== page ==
This ancient site holds within it archaeological evidence acting as the foundation of the knowledge that has been recorded on the Mayans dating back more than 1200 years. Through the analysis of ancient artefacts found in Tikal, modern day archaeologists can determine the lifestyle of the Mayan civilisation.
One of the characteristics that differentiate Tikal from other historically recognised sites is the phenomenal architecture that was built by the Mayans. These temples, some of which rising 70 meters above the ground, illustrate a division of the classes in the Mayan civilisation, establishing social hierarchy amoung its people (Sharer & Traxler, 1946). In particular, there is a high degree of variation residential architecture within Tikal. Housing shows both small poll and thatch buildings and larger complex or masonry structures such as the royal households (Becker, 1973).
It can be suggested that those who inhabited grand edifices were that of higher social status then persons who lived in smaller housing made of perishable materials (Smith & Masson, 2000). Buildings that are also thought to be the houses of elite royals tend to have a higher complexity, including a greater effort to protect the occupants’ privacy (Smith & Masson, 2000). Furthermore at the heart of Tikal the Central Acropolis stands. It can be inferred that this building houses the ruling family. This distribution of complexity in the residential architecture of Tikal is evidence for division within the classes in the ancient Maya.
Variation in residential architecture is not the only basis for evidence of social hierarchy, as there is also immense disparity in the burials of the Mayan people. Heads of elite households were usually placed in tombs underneath the temples (Smith & Masson, 2000). The most extraordinary tombs were the remains found in North Acropolis of Tikal. It can be inferred that these tombs were that of the men that may have been housed in the Central Acropolis at the time of the Maya. This is because their burials reflect that of high status and importance. For example, the tombs of the North Acropolis were both expensively stocked and built; comprising of precious goods such as beads of jade, stingray spines and red pigments covering the body.
On the basis of glyphic texts, two of these tombs have been identified as rulers ‘Animal Skull’ and ‘Ah Cacao’ (Smith & Masson, 2000). Conversely, burials that have been thought to be of the lower class community of Tikal are of similar nature to one another. This is because they all comprise of pottery vessels as well, they are usually of higher quality and abundance (Culbert, 1993). This degree of disparity in the Tikal burials provides evidence towards large contrasts in status among the community.
Further evidence of the lifestyle of the Maya can be given through skeletal evidence found in the Tikal burials. Investigations of the remains found in Tikal show a distinctive pattern of skewed skulls among the people residing in the Central Acropolis (Smith & Masson, 2000).
Deliberate alteration of normal head shape was adopted first by women of nobility before it became a common practise among citizens of their sex. Similarly, the noble males adopted an analogous practise with distorting head shape, before it was uncovered from citizens of the lower class burials (Smith & Masson, 2000).
The disfiguring shape of the skull within Tikal is practised in order to maintain an identity with each of the Mayan empires. It may also have been used as a cultural ritual that was aimed at creating a skull shape which is aesthetically more pleasing or associated with desirable attributes such as intelligence. Once this trait was adopted by the aristocrats, people of Tikal followed. This illustrates that commoners highly valued the practise and works of the social elite.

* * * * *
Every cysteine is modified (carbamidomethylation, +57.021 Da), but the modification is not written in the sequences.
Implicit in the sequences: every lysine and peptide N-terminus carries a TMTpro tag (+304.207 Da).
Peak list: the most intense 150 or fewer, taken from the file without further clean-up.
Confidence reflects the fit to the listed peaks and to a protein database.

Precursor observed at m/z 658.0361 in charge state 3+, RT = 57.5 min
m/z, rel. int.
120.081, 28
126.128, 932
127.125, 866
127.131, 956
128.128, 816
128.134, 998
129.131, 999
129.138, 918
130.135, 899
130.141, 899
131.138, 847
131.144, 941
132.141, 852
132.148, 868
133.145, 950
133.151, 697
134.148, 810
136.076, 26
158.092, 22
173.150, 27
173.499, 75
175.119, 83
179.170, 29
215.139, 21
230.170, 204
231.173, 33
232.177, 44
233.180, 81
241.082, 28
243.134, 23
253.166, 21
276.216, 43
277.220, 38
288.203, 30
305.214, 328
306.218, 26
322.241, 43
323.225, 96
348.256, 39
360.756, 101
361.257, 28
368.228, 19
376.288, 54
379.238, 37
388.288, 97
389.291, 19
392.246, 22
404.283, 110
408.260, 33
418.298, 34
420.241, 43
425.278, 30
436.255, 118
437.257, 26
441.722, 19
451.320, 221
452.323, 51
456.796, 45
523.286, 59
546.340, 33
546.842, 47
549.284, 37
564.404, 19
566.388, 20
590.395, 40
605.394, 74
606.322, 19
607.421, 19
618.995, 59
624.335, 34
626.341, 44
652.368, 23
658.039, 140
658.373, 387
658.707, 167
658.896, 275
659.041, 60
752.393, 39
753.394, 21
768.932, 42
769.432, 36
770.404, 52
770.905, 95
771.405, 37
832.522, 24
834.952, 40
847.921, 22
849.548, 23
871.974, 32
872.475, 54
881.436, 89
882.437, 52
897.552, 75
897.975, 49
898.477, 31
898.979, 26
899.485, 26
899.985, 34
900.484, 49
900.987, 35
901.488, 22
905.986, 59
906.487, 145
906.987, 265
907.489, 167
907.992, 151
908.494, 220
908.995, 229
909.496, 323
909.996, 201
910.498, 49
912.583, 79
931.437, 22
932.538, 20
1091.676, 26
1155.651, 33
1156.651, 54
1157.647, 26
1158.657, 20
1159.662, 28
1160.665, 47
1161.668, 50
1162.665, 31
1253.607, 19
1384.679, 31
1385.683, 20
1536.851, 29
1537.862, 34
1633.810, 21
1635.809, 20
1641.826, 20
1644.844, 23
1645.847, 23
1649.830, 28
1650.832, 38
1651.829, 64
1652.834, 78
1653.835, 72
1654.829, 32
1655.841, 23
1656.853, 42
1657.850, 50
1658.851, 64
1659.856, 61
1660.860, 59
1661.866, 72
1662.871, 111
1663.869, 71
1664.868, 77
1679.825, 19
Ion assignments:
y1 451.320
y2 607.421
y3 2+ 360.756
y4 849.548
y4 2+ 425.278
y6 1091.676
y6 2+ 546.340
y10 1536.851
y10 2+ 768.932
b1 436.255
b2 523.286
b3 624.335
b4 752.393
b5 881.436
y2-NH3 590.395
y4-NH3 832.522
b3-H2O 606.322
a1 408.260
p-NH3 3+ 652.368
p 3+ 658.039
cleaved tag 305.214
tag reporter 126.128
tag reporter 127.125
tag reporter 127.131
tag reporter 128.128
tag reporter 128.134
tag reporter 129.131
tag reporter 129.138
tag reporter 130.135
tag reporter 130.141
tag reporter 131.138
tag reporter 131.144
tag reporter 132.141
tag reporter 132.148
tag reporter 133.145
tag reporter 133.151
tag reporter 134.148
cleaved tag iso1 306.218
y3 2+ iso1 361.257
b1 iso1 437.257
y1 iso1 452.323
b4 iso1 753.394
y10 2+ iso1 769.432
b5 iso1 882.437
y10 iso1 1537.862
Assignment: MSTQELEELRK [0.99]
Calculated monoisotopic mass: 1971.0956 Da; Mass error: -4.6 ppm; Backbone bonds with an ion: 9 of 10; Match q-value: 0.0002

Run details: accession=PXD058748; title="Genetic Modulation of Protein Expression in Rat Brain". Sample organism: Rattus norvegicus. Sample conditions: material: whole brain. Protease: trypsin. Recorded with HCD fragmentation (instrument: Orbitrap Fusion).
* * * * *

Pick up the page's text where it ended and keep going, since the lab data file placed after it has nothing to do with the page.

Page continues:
Analysis of the material identify class differences in diet which assists archaeologists in evaluating the diverse life experiences people endure as a result of unequal access to resources (Golden & Borgstede, 2004). As expected the aristocrats in Tikal indicate a more favourable nutrient intake in comparison to other citizens of the community. Because of their favoured circumstances, including a higher protein diet people of royal status were best able to reach their full potential. It was also concluded that skeletons uncovered from royal burials were older, indicating a greater life expectancy of the aristocrats exceeding up to sixty years of age. Conversely, the mean age of the lower class citizens were approximately forty years old (Smith & Masson, 2000).
The distinctive divergence in diet becomes more extreme by the ends of the classic period, where malnutrition and disease in lower class citizens of Tikal is amplified (Wright & White, 1996).
The complexity of the Mayan empire is evident through the vast excavations held at Tikal, uncovering various artefacts which shape our understandings of the people that once lived there. It was through the remains of this once great city that archaeologists can gain the knowledge of the complex social hierarchical systems, traded goods and malnutrition within the population.
Becker M.J., 1973, Archaeological Evidence for Occupational Specialisation among the Classic Period of the Maya at Tikal, Guatemala, American Antiquity, Vol. 38, No. 4, pp. 306-406.
Culbert T.P., 1993, The Ceramics of Tikal:Vessels from the burials, caches and problematic deposits, University of Pennsylvania, USA.
Golden C.W. & Borgstede G., 2004, Continuities and changes in Maya archaeology: perspectives at the millennium, Routledge, New York.
Sharer R.J & Traxler L.P, 1946, The Ancient Maya, Stanford, California.
Smith M.E. & Masson M.A., 2000, The Ancient Civilisations of Mesoamerica, Blackwell Publishers Ltd, USA.
Wright L.E. & White C.D., 1996, Human biology in the Classic Maya collapse: Evidence from paleoanthropology and paleodiet, Journal of World